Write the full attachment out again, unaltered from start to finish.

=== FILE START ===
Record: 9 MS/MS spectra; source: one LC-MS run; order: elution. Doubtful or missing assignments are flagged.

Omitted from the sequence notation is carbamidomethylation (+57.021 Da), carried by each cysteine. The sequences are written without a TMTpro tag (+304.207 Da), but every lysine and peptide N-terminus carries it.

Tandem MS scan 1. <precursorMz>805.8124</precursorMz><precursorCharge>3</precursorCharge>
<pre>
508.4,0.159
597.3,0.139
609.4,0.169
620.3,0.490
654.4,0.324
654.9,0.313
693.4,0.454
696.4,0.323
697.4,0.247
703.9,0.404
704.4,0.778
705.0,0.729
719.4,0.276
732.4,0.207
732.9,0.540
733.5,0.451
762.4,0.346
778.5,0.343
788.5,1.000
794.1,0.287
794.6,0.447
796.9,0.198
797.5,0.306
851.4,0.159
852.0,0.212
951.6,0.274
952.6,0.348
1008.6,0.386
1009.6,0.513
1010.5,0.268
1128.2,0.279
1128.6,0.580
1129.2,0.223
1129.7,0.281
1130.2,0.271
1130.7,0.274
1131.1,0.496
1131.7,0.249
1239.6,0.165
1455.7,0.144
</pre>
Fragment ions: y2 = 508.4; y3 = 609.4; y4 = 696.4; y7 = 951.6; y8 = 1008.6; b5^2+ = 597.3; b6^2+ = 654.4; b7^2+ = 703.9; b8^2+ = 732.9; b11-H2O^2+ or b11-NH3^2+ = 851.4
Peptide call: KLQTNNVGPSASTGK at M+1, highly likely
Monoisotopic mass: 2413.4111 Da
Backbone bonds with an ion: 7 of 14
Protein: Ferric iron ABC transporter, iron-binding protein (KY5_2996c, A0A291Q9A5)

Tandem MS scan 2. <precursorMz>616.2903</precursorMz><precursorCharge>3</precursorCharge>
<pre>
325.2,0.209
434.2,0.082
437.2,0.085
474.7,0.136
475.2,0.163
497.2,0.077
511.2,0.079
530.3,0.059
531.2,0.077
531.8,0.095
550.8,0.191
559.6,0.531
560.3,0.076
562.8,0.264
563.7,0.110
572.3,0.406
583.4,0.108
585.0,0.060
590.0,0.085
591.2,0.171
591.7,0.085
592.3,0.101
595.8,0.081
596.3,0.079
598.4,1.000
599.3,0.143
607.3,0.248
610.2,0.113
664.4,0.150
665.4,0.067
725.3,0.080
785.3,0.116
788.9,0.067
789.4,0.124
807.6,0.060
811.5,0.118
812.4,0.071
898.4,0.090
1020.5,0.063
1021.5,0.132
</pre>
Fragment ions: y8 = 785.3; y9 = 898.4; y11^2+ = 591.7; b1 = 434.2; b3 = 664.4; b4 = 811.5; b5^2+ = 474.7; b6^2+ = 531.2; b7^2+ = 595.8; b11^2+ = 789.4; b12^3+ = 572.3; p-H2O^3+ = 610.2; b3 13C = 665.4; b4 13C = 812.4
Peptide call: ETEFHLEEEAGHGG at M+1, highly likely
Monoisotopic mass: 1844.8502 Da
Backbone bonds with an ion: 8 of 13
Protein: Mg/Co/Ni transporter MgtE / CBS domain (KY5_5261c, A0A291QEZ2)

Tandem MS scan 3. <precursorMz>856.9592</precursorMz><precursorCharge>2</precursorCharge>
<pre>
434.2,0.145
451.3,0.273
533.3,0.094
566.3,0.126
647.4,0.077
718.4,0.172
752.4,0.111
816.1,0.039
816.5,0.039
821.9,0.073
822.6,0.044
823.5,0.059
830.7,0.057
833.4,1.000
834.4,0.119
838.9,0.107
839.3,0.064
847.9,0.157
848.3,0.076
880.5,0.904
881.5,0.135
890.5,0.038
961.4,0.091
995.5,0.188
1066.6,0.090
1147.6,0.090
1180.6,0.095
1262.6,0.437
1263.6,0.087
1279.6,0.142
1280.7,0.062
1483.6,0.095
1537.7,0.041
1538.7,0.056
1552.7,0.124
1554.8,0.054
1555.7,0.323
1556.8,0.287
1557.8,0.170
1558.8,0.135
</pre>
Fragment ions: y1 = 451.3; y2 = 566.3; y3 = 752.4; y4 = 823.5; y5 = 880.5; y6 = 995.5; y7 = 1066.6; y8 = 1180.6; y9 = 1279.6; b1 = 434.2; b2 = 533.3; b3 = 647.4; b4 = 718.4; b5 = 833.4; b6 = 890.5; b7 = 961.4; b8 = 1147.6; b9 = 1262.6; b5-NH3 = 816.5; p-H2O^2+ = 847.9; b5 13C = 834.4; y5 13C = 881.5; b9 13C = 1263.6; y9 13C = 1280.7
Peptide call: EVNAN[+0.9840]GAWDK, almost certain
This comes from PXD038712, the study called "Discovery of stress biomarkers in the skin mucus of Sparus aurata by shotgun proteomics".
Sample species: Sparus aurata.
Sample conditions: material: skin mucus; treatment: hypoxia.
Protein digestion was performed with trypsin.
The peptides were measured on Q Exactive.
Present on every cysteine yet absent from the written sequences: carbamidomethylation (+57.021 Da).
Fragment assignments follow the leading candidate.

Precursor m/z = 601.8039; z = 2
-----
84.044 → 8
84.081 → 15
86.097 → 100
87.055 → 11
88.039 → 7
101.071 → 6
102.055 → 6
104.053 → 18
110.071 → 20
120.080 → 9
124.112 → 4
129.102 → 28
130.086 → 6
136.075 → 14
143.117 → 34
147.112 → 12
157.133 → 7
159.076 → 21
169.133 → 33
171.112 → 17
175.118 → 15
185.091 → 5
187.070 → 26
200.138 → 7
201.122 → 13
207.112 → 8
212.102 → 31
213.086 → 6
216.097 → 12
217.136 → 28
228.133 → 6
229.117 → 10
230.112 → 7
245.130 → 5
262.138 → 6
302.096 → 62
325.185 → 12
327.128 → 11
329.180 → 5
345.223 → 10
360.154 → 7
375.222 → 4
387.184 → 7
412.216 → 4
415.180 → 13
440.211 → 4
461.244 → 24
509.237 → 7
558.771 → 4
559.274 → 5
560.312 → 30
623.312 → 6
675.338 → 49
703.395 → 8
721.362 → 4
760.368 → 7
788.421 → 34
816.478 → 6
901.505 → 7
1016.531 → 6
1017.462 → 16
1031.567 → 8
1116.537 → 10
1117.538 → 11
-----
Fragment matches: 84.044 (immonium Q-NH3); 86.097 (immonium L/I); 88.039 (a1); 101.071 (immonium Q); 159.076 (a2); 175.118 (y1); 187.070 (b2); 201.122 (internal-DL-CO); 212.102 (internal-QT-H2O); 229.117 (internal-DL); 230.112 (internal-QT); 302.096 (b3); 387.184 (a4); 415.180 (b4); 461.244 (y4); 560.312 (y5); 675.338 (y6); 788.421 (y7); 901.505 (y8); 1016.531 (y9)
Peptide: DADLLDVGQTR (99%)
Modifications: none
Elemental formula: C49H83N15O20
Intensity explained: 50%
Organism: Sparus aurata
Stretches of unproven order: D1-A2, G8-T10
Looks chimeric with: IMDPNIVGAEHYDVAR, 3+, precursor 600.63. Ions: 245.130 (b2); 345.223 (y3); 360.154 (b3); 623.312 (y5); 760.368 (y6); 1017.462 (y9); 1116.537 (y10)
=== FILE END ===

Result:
Record: 9 MS/MS spectra; source: one LC-MS run; order: elution. Doubtful or missing assignments are flagged.

Omitted from the sequence notation is carbamidomethylation (+57.021 Da), carried by each cysteine. The sequences are written without a TMTpro tag (+304.207 Da), but every lysine and peptide N-terminus carries it.

Tandem MS scan 1. <precursorMz>805.8124</precursorMz><precursorCharge>3</precursorCharge>
<pre>
508.4,0.159
597.3,0.139
609.4,0.169
620.3,0.490
654.4,0.324
654.9,0.313
693.4,0.454
696.4,0.323
697.4,0.247
703.9,0.404
704.4,0.778
705.0,0.729
719.4,0.276
732.4,0.207
732.9,0.540
733.5,0.451
762.4,0.346
778.5,0.343
788.5,1.000
794.1,0.287
794.6,0.447
796.9,0.198
797.5,0.306
851.4,0.159
852.0,0.212
951.6,0.274
952.6,0.348
1008.6,0.386
1009.6,0.513
1010.5,0.268
1128.2,0.279
1128.6,0.580
1129.2,0.223
1129.7,0.281
1130.2,0.271
1130.7,0.274
1131.1,0.496
1131.7,0.249
1239.6,0.165
1455.7,0.144
</pre>
Fragment ions: y2 = 508.4; y3 = 609.4; y4 = 696.4; y7 = 951.6; y8 = 1008.6; b5^2+ = 597.3; b6^2+ = 654.4; b7^2+ = 703.9; b8^2+ = 732.9; b11-H2O^2+ or b11-NH3^2+ = 851.4
Peptide call: KLQTNNVGPSASTGK at M+1, highly likely
Monoisotopic mass: 2413.4111 Da
Backbone bonds with an ion: 7 of 14
Protein: Ferric iron ABC transporter, iron-binding protein (KY5_2996c, A0A291Q9A5)

Tandem MS scan 2. <precursorMz>616.2903</precursorMz><precursorCharge>3</precursorCharge>
<pre>
325.2,0.209
434.2,0.082
437.2,0.085
474.7,0.136
475.2,0.163
497.2,0.077
511.2,0.079
530.3,0.059
531.2,0.077
531.8,0.095
550.8,0.191
559.6,0.531
560.3,0.076
562.8,0.264
563.7,0.110
572.3,0.406
583.4,0.108
585.0,0.060
590.0,0.085
591.2,0.171
591.7,0.085
592.3,0.101
595.8,0.081
596.3,0.079
598.4,1.000
599.3,0.143
607.3,0.248
610.2,0.113
664.4,0.150
665.4,0.067
725.3,0.080
785.3,0.116
788.9,0.067
789.4,0.124
807.6,0.060
811.5,0.118
812.4,0.071
898.4,0.090
1020.5,0.063
1021.5,0.132
</pre>
Fragment ions: y8 = 785.3; y9 = 898.4; y11^2+ = 591.7; b1 = 434.2; b3 = 664.4; b4 = 811.5; b5^2+ = 474.7; b6^2+ = 531.2; b7^2+ = 595.8; b11^2+ = 789.4; b12^3+ = 572.3; p-H2O^3+ = 610.2; b3 13C = 665.4; b4 13C = 812.4
Peptide call: ETEFHLEEEAGHGG at M+1, highly likely
Monoisotopic mass: 1844.8502 Da
Backbone bonds with an ion: 8 of 13
Protein: Mg/Co/Ni transporter MgtE / CBS domain (KY5_5261c, A0A291QEZ2)

Tandem MS scan 3. <precursorMz>856.9592</precursorMz><precursorCharge>2</precursorCharge>
<pre>
434.2,0.145
451.3,0.273
533.3,0.094
566.3,0.126
647.4,0.077
718.4,0.172
752.4,0.111
816.1,0.039
816.5,0.039
821.9,0.073
822.6,0.044
823.5,0.059
830.7,0.057
833.4,1.000
834.4,0.119
838.9,0.107
839.3,0.064
847.9,0.157
848.3,0.076
880.5,0.904
881.5,0.135
890.5,0.038
961.4,0.091
995.5,0.188
1066.6,0.090
1147.6,0.090
1180.6,0.095
1262.6,0.437
1263.6,0.087
1279.6,0.142
1280.7,0.062
1483.6,0.095
1537.7,0.041
1538.7,0.056
1552.7,0.124
1554.8,0.054
1555.7,0.323
1556.8,0.287
1557.8,0.170
1558.8,0.135
</pre>
Fragment ions: y1 = 451.3; y2 = 566.3; y3 = 752.4; y4 = 823.5; y5 = 880.5; y6 = 995.5; y7 = 1066.6; y8 = 1180.6; y9 = 1279.6; b1 = 434.2; b2 = 533.3; b3 = 647.4; b4 = 718.4; b5 = 833.4; b6 = 890.5; b7 = 961.4; b8 = 1147.6; b9 = 1262.6; b5-NH3 = 816.5; p-H2O^2+ = 847.9; b5 13C = 834.4; y5 13C = 881.5; b9 13C = 1263.6; y9 13C = 1280.7
Peptide call: EVNAN[+0.9840]GAWDK, almost certain
This comes from PXD038712, the study called "Discovery of stress biomarkers in the skin mucus of Sparus aurata by shotgun proteomics".
Sample species: Sparus aurata.
Sample conditions: material: skin mucus; treatment: hypoxia.
Protein digestion was performed with trypsin.
The peptides were measured on Q Exactive.
Present on every cysteine yet absent from the written sequences: carbamidomethylation (+57.021 Da).
Fragment assignments follow the leading candidate.

Precursor m/z = 601.8039; z = 2
-----
84.044 → 8
84.081 → 15
86.097 → 100
87.055 → 11
88.039 → 7
101.071 → 6
102.055 → 6
104.053 → 18
110.071 → 20
120.080 → 9
124.112 → 4
129.102 → 28
130.086 → 6
136.075 → 14
143.117 → 34
147.112 → 12
157.133 → 7
159.076 → 21
169.133 → 33
171.112 → 17
175.118 → 15
185.091 → 5
187.070 → 26
200.138 → 7
201.122 → 13
207.112 → 8
212.102 → 31
213.086 → 6
216.097 → 12
217.136 → 28
228.133 → 6
229.117 → 10
230.112 → 7
245.130 → 5
262.138 → 6
302.096 → 62
325.185 → 12
327.128 → 11
329.180 → 5
345.223 → 10
360.154 → 7
375.222 → 4
387.184 → 7
412.216 → 4
415.180 → 13
440.211 → 4
461.244 → 24
509.237 → 7
558.771 → 4
559.274 → 5
560.312 → 30
623.312 → 6
675.338 → 49
703.395 → 8
721.362 → 4
760.368 → 7
788.421 → 34
816.478 → 6
901.505 → 7
1016.531 → 6
1017.462 → 16
1031.567 → 8
1116.537 → 10
1117.538 → 11
-----
Fragment matches: 84.044 (immonium Q-NH3); 86.097 (immonium L/I); 88.039 (a1); 101.071 (immonium Q); 159.076 (a2); 175.118 (y1); 187.070 (b2); 201.122 (internal-DL-CO); 212.102 (internal-QT-H2O); 229.117 (internal-DL); 230.112 (internal-QT); 302.096 (b3); 387.184 (a4); 415.180 (b4); 461.244 (y4); 560.312 (y5); 675.338 (y6); 788.421 (y7); 901.505 (y8); 1016.531 (y9)
Peptide: DADLLDVGQTR (99%)
Modifications: none
Elemental formula: C49H83N15O20
Intensity explained: 50%
Organism: Sparus aurata
Stretches of unproven order: D1-A2, G8-T10
Looks chimeric with: IMDPNIVGAEHYDVAR, 3+, precursor 600.63. Ions: 245.130 (b2); 345.223 (y3); 360.154 (b3); 623.312 (y5); 760.368 (y6); 1017.462 (y9); 1116.537 (y10)